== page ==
School leaders experience many challenges that must be addressed, including making difficult choices based on budget cuts and the reality of not having enough resources to meet the diverse learning needs of all students. As a result, it’s easy for school leaders to feel overwhelmed and frustrated. Now more than ever, we need to double down on our efforts to strengthen the school year.
The unfortunate truth is that some schools were underperforming before the pandemic, and school closure for the past two years has negatively impacted some students who were already performing below grade level in reading or math. Schools designated as low-performing or persistently failing have students who may not be able to mitigate the significant amount of learning loss because they are now multiple grade levels behind their same-aged peers.
Let’s examine a few research-proven strategies you may want to consider when planning for long-term student achievement success.
Be open and honest about the brutal facts.
Confronting the brutal facts can be overwhelming and frustrating! When you think about challenges such as insufficient funding, teacher retention, lack of professional resources and teacher support, office referrals at an all-time high, social-emotional and mental health issues, and school violence. We can’t escape these brutal facts any more than we can escape gravity. Until we embrace them and begin working toward solutions, nothing will change, and students will not reach their full potential.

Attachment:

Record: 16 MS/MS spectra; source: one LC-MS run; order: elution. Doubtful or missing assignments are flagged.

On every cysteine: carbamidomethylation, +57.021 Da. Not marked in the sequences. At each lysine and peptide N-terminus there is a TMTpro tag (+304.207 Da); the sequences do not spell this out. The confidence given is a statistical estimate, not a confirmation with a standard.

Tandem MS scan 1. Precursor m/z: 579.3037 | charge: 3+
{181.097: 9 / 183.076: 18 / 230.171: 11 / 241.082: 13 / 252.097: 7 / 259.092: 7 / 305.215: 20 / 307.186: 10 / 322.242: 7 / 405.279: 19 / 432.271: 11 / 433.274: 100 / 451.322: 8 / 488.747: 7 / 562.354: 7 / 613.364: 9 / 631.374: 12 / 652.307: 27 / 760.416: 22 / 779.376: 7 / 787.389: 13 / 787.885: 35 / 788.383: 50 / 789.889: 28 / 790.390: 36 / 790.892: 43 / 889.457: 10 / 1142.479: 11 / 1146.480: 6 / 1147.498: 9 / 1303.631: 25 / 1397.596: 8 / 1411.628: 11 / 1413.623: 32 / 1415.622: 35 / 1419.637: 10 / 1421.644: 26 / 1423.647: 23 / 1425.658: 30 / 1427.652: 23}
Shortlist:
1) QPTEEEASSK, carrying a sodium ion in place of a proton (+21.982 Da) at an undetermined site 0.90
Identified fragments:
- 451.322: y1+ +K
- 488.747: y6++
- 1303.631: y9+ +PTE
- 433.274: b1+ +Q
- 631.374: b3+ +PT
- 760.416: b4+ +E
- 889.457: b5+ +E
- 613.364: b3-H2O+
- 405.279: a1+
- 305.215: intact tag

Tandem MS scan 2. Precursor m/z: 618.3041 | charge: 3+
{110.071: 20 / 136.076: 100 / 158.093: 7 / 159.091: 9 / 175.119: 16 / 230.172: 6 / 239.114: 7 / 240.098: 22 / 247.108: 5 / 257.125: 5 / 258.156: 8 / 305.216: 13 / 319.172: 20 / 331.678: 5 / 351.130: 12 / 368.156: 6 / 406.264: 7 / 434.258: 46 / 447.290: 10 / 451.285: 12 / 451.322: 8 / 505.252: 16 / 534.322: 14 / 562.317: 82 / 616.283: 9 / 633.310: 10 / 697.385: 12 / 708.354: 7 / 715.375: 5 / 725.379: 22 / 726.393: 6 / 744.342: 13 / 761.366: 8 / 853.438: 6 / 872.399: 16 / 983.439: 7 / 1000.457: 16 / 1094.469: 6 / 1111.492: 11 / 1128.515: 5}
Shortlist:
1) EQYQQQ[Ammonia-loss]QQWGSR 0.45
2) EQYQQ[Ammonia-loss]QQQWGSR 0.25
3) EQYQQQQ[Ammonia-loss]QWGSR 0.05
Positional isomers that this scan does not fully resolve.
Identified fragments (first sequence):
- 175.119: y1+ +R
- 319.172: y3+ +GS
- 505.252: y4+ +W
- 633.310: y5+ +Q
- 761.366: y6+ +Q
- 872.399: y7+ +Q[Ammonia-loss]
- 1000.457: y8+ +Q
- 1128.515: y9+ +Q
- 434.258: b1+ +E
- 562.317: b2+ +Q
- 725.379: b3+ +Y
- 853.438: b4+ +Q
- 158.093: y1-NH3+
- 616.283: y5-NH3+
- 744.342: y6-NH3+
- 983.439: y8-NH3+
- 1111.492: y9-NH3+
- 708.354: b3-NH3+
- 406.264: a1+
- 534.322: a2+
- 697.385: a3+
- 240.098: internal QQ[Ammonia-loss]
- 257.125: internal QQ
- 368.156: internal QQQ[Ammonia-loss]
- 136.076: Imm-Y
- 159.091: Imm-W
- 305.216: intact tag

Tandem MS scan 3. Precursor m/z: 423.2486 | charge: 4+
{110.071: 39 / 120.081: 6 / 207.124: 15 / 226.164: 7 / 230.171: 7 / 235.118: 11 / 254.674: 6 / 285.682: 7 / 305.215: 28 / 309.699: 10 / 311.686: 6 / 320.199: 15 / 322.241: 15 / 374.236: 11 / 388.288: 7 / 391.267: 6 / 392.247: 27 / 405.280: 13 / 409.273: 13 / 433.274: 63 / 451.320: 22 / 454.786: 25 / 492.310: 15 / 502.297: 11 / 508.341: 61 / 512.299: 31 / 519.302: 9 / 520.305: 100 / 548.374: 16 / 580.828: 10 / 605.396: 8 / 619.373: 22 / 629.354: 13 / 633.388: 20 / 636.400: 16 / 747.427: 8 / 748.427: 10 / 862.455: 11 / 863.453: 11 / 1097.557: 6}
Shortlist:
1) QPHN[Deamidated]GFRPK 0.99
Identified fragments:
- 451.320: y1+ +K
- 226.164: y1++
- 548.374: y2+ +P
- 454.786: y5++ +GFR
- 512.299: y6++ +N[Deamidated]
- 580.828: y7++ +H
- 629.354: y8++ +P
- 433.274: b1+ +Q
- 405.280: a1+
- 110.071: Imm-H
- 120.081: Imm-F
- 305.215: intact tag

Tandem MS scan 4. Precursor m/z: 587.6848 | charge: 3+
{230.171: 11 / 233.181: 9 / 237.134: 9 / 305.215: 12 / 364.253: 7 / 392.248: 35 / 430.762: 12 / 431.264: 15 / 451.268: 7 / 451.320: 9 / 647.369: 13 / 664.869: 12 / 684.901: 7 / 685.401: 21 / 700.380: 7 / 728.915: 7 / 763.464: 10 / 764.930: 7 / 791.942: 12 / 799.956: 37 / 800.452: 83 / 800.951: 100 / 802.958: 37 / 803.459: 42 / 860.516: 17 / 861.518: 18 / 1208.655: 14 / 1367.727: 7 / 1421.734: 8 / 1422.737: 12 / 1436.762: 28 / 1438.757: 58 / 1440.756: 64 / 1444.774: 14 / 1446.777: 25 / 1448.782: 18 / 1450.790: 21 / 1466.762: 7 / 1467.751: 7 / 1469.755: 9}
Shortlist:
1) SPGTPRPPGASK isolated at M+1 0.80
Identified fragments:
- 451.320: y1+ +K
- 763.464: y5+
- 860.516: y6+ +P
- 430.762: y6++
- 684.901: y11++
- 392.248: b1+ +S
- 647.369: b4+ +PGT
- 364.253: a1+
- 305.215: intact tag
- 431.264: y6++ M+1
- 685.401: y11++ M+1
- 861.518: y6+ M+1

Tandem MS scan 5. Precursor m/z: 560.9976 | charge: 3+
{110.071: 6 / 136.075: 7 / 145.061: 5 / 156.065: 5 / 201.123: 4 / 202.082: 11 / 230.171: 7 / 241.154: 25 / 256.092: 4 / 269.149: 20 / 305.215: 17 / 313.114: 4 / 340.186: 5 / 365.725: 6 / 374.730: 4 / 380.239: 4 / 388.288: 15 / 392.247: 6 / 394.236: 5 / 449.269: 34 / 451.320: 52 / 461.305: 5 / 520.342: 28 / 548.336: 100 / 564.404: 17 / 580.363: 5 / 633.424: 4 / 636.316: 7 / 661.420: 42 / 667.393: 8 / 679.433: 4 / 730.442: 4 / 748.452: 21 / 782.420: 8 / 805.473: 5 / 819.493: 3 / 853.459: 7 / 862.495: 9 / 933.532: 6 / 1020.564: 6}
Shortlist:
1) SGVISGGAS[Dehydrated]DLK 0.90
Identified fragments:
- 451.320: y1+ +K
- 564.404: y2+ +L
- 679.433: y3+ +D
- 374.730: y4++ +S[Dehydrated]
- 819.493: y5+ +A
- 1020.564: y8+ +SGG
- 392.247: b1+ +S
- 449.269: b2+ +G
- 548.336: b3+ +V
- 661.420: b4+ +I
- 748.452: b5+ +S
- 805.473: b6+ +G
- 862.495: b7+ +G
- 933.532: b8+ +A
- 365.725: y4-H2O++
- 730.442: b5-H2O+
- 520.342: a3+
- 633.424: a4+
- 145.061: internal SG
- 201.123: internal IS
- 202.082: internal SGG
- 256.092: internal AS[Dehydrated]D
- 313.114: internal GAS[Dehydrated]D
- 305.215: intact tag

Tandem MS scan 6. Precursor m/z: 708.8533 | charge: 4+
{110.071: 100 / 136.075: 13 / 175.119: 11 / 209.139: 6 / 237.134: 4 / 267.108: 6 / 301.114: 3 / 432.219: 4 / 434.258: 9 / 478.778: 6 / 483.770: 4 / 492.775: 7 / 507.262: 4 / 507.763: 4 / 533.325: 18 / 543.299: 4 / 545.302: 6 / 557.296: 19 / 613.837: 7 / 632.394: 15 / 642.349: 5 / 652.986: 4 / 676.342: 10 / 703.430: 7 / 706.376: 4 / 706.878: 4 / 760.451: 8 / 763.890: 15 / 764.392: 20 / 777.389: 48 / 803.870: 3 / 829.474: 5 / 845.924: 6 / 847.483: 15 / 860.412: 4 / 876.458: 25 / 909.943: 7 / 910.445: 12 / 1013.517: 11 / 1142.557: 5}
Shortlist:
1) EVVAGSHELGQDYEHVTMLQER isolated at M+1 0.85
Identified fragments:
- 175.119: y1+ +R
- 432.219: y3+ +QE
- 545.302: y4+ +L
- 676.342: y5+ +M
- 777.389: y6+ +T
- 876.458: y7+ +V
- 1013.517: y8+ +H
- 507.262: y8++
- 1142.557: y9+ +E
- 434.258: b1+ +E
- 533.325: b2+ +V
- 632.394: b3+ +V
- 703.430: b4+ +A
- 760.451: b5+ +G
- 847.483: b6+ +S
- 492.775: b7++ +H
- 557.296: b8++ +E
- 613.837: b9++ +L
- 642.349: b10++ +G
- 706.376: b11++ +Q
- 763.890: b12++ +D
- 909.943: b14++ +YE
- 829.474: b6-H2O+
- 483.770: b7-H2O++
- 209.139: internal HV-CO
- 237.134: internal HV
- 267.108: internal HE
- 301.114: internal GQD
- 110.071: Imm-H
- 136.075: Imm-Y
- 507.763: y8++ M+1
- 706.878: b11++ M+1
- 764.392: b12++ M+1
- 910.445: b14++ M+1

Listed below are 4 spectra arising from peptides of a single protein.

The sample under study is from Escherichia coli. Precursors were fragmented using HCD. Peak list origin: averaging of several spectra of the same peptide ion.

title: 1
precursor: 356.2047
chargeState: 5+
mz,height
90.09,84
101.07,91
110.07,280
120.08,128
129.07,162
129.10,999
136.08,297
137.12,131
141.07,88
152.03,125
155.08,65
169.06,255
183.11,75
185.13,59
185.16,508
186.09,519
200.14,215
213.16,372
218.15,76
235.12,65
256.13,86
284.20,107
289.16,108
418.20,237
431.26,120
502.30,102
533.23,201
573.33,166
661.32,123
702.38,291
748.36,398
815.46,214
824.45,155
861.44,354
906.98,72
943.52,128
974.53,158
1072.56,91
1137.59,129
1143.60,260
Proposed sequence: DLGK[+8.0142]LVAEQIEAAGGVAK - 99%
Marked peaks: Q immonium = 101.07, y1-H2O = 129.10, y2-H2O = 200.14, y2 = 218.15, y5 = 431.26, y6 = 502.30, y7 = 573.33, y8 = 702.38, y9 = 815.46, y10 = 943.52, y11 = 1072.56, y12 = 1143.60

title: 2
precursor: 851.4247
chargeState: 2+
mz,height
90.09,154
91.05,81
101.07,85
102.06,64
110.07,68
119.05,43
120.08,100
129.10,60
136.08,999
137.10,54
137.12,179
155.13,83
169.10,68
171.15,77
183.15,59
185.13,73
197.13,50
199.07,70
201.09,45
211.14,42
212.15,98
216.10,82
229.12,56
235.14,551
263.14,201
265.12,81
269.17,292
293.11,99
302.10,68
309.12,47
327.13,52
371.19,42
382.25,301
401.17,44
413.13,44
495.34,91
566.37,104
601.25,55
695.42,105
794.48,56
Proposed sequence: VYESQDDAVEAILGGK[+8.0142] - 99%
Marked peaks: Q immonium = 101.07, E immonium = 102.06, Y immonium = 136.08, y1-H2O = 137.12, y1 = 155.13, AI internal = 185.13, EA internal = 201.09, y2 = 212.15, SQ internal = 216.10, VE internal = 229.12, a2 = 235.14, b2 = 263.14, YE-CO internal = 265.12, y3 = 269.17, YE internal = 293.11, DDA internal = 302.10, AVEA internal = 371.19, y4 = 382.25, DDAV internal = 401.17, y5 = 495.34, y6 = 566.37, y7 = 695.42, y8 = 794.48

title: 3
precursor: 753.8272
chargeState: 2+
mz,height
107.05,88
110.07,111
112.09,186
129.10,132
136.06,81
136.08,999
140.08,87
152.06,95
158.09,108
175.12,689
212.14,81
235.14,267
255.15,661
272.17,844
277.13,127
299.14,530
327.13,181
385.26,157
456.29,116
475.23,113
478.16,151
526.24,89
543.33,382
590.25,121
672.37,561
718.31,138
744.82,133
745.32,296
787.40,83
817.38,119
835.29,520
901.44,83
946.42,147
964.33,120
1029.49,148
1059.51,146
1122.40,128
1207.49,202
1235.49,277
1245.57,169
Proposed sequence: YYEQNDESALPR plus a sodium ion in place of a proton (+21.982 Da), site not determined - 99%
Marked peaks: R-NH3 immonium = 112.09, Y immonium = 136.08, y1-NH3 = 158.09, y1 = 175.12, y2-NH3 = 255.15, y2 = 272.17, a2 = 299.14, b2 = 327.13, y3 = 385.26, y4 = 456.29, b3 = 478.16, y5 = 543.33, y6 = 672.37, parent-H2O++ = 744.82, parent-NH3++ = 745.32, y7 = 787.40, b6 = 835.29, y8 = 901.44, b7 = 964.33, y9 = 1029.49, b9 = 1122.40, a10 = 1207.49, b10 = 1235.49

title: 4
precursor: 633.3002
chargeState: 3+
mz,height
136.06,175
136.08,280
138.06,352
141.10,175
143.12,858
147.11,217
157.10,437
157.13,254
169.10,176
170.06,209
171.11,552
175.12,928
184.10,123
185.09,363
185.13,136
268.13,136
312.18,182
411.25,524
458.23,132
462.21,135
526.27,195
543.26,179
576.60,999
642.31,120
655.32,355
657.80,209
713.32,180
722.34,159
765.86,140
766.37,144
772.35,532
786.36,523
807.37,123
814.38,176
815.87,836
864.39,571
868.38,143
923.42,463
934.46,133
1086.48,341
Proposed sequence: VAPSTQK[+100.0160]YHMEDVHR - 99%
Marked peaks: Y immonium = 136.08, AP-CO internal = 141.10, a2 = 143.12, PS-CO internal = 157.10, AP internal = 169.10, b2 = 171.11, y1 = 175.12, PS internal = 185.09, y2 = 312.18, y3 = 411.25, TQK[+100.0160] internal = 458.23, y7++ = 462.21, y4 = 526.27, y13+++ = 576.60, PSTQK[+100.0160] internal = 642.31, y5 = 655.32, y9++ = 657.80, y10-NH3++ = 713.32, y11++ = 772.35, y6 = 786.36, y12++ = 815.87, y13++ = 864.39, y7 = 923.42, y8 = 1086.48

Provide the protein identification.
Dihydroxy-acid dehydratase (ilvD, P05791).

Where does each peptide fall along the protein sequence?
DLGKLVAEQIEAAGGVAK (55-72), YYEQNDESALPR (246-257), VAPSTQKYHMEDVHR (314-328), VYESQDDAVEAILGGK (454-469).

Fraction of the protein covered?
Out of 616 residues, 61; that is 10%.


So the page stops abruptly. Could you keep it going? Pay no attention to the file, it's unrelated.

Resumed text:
Be prepared for those difficult conversations
Be prepared for those difficult conversations.
You’re going to have them! To be a great leader, you must know how to handle difficult conversations. You will face parents who are upset about their child’s progress in school or teachers who are frustrated about the lack of resources and support that may not be available at your school.
School leaders must always bring calming energy in the midst of a storm, and you must actively listen, summarize what you heard, and engage in a collaborative, solution-focused conversation. This approach provides an opportunity for each person to voice their concerns and know that you are interested in a win-win solution that is in the best interest of your school community.
Being proactive and prepared for difficult conversations. This means you should have a toolbox with prevention and intervention strategies. You must be prepared to respond appropriately when a person approaches you with an issue they feel strongly about – especially when it seems unreasonable – there isn’t any room left open for ambiguity or confusion on either side of that conversation.”
Build, support, and empower your team. Teaching is the most demanding job out there.
In a school, the teachers are a critical component of your student’s success. Teachers interact with their students daily for extended periods of time and must have a growth mindset, positive attitude, and belief that all students can learn at proficient and advanced levels.